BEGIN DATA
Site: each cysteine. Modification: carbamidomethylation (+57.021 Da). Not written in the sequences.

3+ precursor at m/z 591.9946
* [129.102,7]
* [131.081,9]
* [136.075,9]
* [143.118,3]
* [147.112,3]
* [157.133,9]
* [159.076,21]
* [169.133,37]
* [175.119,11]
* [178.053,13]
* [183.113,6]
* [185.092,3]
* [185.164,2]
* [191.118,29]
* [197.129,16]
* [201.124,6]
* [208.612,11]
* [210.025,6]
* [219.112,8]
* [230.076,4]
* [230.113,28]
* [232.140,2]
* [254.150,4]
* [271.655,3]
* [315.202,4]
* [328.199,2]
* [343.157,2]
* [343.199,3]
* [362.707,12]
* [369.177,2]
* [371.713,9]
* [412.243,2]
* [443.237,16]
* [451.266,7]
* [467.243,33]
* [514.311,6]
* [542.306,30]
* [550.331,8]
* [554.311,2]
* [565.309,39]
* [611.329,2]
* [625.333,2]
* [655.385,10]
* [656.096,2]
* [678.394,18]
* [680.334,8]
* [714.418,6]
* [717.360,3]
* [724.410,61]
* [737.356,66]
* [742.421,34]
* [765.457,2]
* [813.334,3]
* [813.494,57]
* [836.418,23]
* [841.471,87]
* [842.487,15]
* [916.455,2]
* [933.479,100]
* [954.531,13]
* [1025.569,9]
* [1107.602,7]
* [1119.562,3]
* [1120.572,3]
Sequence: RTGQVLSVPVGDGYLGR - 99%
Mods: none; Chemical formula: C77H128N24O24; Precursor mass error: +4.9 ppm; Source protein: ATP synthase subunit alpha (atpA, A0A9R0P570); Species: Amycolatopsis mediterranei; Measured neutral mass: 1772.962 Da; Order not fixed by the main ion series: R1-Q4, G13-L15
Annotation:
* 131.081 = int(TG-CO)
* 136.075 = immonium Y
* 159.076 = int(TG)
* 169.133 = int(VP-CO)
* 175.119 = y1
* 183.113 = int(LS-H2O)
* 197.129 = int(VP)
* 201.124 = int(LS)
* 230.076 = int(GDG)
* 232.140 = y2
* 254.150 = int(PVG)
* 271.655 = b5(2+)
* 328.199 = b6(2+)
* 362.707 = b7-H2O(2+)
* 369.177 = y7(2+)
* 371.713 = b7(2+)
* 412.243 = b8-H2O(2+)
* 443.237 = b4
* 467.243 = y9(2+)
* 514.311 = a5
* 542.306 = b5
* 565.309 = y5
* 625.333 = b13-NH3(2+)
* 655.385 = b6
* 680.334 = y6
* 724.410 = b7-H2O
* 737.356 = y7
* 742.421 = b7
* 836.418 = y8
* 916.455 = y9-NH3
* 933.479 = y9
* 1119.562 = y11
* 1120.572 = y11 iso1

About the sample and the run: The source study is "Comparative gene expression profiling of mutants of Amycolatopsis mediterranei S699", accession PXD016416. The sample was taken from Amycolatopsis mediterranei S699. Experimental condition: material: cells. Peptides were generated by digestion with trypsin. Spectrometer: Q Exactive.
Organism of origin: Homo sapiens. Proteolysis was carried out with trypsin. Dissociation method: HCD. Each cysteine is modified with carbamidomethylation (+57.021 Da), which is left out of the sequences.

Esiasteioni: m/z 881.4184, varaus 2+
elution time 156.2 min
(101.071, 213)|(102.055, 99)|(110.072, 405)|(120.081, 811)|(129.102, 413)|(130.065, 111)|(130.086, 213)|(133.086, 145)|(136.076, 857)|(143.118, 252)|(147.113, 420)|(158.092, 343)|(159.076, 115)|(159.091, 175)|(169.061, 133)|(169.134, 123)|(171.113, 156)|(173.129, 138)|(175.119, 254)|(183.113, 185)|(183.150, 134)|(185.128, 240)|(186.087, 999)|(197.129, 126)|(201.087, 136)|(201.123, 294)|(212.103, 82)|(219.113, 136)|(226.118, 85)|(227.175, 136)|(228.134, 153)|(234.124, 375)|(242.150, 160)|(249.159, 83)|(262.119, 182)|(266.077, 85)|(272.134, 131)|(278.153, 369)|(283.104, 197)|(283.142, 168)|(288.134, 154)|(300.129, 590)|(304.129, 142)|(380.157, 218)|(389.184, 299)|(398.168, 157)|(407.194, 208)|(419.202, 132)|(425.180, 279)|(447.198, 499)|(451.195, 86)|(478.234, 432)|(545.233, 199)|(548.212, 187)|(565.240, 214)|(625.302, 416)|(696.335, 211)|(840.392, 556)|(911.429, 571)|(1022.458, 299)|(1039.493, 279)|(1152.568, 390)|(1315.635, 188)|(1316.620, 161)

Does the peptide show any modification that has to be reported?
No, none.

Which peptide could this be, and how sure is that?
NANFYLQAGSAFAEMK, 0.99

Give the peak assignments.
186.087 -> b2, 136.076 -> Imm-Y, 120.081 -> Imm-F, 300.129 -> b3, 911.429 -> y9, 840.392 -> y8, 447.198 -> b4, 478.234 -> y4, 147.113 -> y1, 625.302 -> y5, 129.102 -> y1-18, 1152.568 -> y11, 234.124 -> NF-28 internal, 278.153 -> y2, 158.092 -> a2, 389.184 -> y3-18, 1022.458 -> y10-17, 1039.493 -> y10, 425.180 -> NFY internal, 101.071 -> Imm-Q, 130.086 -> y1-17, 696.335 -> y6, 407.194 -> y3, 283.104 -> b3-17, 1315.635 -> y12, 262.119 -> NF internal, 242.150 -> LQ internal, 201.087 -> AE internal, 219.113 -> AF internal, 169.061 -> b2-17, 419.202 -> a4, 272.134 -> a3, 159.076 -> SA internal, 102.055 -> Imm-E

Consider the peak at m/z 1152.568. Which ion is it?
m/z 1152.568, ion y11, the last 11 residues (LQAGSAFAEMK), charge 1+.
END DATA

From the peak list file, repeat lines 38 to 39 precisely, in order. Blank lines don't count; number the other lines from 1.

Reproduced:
* [514.311,6]
* [542.306,30]